So whatever car you're buying, you know that you could go to a station and get charged up. So America First Step should try to work toward a unified standard for charging so that no matter what electric vehicle you're buying, you'll have peace of mind knowing, Oh, I can get it, charge there. No problem. Speaker5: Tesla has seen rapid growth in China after building a factory in Shanghai at the end of 2019. The company earned six point sixty six billion in revenue from the country in 2020, and the Model three was also the best selling NEV.
Last year, Tesla's China made Model Y began deliveries in January and was the third best selling electric car in February. Speaker2: Tesla has played its hand really well. Elon Musk understood that China wanted to be a leader in electric vehicles and that the incentives may be in place for Tesla to take advantage of, Speaker5: Though other foreign automakers make cars in China. They were all required to set up joint ventures with the Chinese automaker.
Saic owns 50 percent of GM and China. Ford also has two joint ventures there, but Tesla was able to get a unique deal in the country. Speaker4: They are the first automaker to come into China and that the government let them own their own factory and let them operate without a joint venture with a local Chinese affiliate. So Tesla's growth in China thus far has been helped by the Chinese government.
Speaker2: It's been a red carpet welcome for Tesla because the Chinese government sees the value of having Tesla and its suppliers right there planted inside China further fortifying China's stance as the strongest EV industry in the world. Speaker5: But Tesla has lowered its price in China a couple of times at first to qualify for subsidies and then because of cheaper Chinese made batteries. Speaker3: One of the reasons Tesla did extremely well in China this year is because it had a price cuts a couple of times, and the biggest cut was eight percent a beginning of October. So that really boosted the orders. So we are looking at order number of twelve thirteen thousand a month in September. All of sudden jumped to about 31000 in October.
Speaker5: Tesla also dominates the U.S. EV market. The company made up seventy nine percent of all electric cars registered in 2020. The only non Tesla of the top five cars was the Chevy Bolt, which had
around 19000 vehicles registered compared to the Model three, which alone was over 90000. The company's market cap grew over five hundred billion in 2020, making it worth more than the nine largest automakers combined, even though it sells a fraction of the amount of cars. China sold roughly one million more EVs in 2020 than the U.S. with less aggressive subsidies and lack of battery manufacturing.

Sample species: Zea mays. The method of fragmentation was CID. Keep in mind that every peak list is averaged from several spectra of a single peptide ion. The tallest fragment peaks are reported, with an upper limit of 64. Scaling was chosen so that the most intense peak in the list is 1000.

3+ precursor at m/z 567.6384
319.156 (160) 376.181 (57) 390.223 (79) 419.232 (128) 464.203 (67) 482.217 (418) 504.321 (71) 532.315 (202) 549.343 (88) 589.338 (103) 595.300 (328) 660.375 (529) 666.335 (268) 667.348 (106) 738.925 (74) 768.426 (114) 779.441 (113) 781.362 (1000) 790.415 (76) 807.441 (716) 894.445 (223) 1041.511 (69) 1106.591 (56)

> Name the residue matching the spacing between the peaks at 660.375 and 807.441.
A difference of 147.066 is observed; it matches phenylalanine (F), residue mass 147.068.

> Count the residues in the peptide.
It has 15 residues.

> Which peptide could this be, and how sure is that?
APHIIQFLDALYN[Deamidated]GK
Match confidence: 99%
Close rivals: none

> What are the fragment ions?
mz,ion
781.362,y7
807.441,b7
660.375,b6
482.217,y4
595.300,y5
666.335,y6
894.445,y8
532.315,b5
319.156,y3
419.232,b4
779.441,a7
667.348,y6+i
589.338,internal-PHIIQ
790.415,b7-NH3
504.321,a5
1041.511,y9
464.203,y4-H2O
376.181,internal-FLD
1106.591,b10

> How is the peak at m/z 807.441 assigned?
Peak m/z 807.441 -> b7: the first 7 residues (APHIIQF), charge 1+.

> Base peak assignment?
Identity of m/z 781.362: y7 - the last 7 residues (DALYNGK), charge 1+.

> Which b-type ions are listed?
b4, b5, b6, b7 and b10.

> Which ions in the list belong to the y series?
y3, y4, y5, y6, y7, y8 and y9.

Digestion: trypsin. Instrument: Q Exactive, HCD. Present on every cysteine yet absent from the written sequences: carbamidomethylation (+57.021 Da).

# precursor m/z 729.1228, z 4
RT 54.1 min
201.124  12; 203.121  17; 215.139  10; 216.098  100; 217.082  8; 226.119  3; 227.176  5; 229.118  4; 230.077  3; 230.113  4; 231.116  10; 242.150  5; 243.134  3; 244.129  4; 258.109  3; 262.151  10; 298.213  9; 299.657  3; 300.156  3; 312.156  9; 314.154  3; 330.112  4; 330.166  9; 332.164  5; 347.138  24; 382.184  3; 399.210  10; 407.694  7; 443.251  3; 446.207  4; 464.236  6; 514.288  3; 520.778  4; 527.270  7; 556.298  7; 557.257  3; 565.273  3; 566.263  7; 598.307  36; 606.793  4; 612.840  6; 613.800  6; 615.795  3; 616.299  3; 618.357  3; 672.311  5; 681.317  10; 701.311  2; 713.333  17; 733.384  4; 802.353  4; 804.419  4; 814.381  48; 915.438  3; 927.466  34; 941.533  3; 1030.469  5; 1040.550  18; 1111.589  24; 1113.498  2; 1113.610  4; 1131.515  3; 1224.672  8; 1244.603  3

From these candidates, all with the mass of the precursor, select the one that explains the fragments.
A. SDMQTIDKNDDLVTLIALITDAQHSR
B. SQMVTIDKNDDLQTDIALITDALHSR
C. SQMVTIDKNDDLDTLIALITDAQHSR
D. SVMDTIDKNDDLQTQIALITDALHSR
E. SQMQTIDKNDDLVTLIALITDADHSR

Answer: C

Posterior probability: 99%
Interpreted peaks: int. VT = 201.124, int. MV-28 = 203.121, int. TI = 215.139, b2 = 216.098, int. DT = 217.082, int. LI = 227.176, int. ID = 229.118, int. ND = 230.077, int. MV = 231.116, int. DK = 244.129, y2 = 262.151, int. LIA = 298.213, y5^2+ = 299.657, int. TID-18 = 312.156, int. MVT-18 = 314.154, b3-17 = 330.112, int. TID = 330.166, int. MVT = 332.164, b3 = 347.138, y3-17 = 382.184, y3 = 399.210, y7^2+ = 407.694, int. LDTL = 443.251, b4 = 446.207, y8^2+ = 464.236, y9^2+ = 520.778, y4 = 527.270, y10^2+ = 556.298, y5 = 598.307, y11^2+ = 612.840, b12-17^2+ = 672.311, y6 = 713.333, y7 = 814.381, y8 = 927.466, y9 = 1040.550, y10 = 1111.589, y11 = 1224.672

The United States has its work cut out for it if it wants to catch up. Speaker4: The U.S. and China are really different markets. The U.S. is not going to mandate certain things as much as China will. China kind of had mandates to cut down on pollution. They had the very large incentives their owners and many of these companies that are pushing the EVs in the U.S., we have to have more of an organic growth. Speaker5: Plus the consumers in China and the U.S.
are quite different. While the Chinese will buy miniature, cheap EVs, Americans are more drawn to SUVs and gas guzzling trucks. In fact, Ford's F-Series, which includes the F-150, remained America's best selling vehicle for the 39th straight year in twenty twenty. The F-Series brought in forty two billion dollars in revenue in 2019, which is more than the NFL, NHL, NBA and Major League Baseball combined.
New EV trucks pose a threat to the truck maker's market share. Speaker2: When word came out about the Cybertruck, the main message was We're going after your profits on your biggest selling vehicles trucks. So Ford and GM responded and said, Uh oh, we better not be asleep at the wheel. Speaker5: There are a slew of electric trucks coming in the U.S. in the next few years and a number of EV startups entering the space. American auto giants are making big changes.
Speaker2: To make no mistake, this is General Motors and Mary Barra making a very clear and declarative statement right now. They will be fully electric and they plan to be there, at least by twenty thirty five. Speaker5: Gm CEO Mary Barra said We're committed to fighting for EV market share until we are number one in North America. China is GM's largest market worldwide when it comes to total vehicle sales. In the summer of 2020, it launched the Hongguang Mini with its joint venture, Wuling.
The small EV costs four thousand four hundred dollars and has seen rapid growth in sales. Speaker2: They're selling more than thirty thousand of these a month. If you can get to that volume in a month, you're doing extremely well. So GM went from sort of quiet and not doing much in China with electrics, to this surprise, sensational new product.